I started this film after a period of loss in my family: over the span of three years, half a dozen family members and friends died from a range of illnesses and circumstances. I had had little interaction with death up until this point, so I found myself attending more funerals than ever before.
The first of these funerals was for Marj Bagley, my grandmother and the subject of this film. This was a particularly hard loss, because I had grown up with my grandmother and I was far closer with her than most of my friends had been with their grandparents. She could be a strange lady: sweet one moment and furious the next over some pet peeve. So, I was expecting some bizarre stories to surface at her funeral. But, instead of cute memories, I remember feeling a much larger disconnect: how people remembered Marj was very different from how she actually liked to think of herself. The ones eulogizing were continually projecting meaning onto her, regardless of whether she would’ve approved. I found that this held true at other funerals. The deceased’s family and friends weren’t really talking about the deceased -- but instead talking about their own ideals and values. They were talking about how they hoped to be remembered in relation. This inspired me to do a piece on collective memory and loss, and how subjectivity may prevent us from truly knowing those we love.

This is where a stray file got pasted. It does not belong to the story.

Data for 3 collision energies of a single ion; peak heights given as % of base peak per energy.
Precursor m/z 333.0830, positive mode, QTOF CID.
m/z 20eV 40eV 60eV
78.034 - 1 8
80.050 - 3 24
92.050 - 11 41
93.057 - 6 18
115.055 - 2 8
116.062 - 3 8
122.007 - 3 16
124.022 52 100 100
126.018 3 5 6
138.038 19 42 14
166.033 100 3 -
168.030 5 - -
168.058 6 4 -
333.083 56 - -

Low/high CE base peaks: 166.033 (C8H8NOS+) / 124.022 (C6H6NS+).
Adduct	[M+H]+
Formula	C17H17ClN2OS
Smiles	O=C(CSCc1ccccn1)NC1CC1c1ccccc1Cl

Over the course of one year, I created this documentary with a tiny crew: builder/animator Bec Sloane and editor/gaffer Jorge Arzac. It was truly a DIY production. Everything was filmed in the living room of a small New York apartment, using a desk and an old IKEA bed for rigging. The puppets and sets were made from repurposed clothes and textiles worn by the family or from donated sources. Car scenes were accomplished frame-for-frame by rear-projecting Marj’s own home films as a backdrop. Even the foley design was conducted on location during trips back to Michigan, with Marj’s family recreating their own sound effects. In post, my brother William Stanton (seen in the film) wrote the music, scoring some of the very memories we had talked about at Marj's funeral years ago. Some of this was kept small in order to be cost effective, but above all we wanted to set an intimate mood -- as if you were observing Marj and her family in their living room.
This documentary is not meant to be a comprehensive study of a woman’s life. Like the eulogies that inspired me, it’s really more about her family then it is about Marj. But I hope audience members come away with a sense of who Marj was - not a literal description of her life, but an emotional retelling. And, in a way, I hope that’s a more effective way to remember than any single story or detail.
- Taylor Stanton